Kelsey McCarthy

I decided in my last year of Biomedical Science at University of Waterloo that I was going to take the plunge and write my MCAT & apply to medical school the following year, regardless of my previous worries of wasting time and money, considering the competitiveness of Canadian medical schools. My best friend had additionally applied via Atlantic Bridge the following year as a backup in case of Canadian rejections, and had been pleasantly surprised by her experience in Ireland. Just two weeks before the deadline, I decided to follow suit and apply. Late March I got the acceptance e-mail to University College Dublin & I was over the moon; I didn’t even wait to hear from the last Canadian medical school as I was on their conditional waiting list, and I just went for it.

Going to medical school in Dublin was the best decision I have ever made. The classes are challenging, exciting and the many consultant* guest lecturers make the experience very practical and engaging. I’ve made friends I’m going to have for a lifetime & even lived with a family for a year whom I truly consider my family abroad. The night life is incredible and perfect for a cozy night out with friends in a pub or for a night of dancing and celebrating following exams. Even though everyone warned me about the weather before going, it barely rains and the summers are just as nice as back home in Ontario. I even got to experience Dublin’s snow storm this winter & it was like I never even left home.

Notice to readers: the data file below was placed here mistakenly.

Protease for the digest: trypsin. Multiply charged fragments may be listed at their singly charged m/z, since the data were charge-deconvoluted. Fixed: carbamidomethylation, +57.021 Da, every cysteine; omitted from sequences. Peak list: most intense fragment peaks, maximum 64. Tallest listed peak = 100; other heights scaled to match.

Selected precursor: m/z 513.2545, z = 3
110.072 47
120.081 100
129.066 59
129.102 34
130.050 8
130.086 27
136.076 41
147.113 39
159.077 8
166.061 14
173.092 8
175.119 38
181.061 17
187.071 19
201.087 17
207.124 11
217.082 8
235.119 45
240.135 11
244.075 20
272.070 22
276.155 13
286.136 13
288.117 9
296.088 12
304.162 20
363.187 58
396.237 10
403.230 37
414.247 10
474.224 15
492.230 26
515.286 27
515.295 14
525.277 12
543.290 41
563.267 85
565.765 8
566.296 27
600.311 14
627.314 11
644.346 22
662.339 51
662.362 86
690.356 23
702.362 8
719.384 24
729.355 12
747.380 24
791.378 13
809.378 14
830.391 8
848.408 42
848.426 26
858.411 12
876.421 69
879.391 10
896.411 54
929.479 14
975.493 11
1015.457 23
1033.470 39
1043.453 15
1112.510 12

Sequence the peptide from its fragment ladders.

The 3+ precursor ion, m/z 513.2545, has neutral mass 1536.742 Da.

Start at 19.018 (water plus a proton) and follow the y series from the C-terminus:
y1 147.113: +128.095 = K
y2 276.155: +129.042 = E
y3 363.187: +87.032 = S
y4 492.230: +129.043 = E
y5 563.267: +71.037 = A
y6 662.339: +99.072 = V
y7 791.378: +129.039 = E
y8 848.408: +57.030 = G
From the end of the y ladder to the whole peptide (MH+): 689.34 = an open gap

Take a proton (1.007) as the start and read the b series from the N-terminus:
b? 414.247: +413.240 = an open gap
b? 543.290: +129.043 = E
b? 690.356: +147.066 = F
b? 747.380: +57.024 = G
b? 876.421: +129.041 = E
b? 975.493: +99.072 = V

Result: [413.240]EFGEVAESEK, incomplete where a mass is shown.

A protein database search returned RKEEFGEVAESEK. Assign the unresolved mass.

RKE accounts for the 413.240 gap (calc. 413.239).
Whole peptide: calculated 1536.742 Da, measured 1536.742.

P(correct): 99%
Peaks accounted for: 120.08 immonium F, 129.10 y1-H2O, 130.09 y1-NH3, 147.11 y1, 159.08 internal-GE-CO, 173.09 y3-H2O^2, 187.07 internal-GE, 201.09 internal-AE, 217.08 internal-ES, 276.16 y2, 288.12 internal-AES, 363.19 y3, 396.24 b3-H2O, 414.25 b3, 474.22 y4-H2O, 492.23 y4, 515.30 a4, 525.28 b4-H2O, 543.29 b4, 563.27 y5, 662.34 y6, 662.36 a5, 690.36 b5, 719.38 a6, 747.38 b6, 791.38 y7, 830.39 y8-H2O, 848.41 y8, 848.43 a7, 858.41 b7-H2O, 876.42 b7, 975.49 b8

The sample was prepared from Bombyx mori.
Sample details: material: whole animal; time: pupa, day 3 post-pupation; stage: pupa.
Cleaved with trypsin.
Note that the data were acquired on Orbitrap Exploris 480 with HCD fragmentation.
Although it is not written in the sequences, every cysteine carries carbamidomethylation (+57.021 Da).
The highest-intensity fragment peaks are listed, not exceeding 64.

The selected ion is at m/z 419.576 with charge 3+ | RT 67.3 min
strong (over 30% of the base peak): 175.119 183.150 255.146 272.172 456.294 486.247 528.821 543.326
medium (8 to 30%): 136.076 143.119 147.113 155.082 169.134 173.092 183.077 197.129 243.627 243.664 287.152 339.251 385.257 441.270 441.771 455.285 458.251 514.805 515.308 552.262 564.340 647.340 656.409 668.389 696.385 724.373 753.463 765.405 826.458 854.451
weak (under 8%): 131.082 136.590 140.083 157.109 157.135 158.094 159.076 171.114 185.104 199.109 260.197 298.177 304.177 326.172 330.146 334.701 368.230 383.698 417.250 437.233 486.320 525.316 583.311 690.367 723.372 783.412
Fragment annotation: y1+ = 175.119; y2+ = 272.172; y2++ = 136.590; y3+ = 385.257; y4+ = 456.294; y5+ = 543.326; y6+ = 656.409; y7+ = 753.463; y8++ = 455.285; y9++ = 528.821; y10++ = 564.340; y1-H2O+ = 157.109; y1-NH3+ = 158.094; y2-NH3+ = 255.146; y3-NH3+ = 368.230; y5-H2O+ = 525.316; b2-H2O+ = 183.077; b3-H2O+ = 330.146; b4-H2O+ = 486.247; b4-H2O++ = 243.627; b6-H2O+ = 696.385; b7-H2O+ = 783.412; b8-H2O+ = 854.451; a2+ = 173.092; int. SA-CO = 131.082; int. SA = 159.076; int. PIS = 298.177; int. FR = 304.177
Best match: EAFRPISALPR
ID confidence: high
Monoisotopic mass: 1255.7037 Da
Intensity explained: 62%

The academic experience is not unlike my Canadian one & the expectations in terms of grades and lab experience were the same. I wanted to immerse myself in Irish culture and the university offers free Irish classes once a week for students & I’ve learned so much in such a short period of time – “Tá mé i mo chónaí i mBaile Átha Cliath ach is as Ceanada mé”, which means “I am living in Dublin but I am from Canada”. Although I can’t give all the credit to the classes because I’ve also met the love of my life in Ireland, who is in my class in school but was previously a primary school teacher & a fluent Irish speaker.

The environment is not competitive at all and the possibility of staying in Ireland as an international student for my intern year is not unheard of. I love the idea that I may be anywhere in Ireland or even in another country in Europe during my career and the cheap flights to Vienna and Lisbon during this semester wouldn’t have been possible had I stayed in Canada. I truly recommend going abroad for medical school as I’ve had an incredible experience and cannot wait to start working in hospital.

*In the Irish Medical Service, a Senior Physician or Surgeon is referred to as a Consultant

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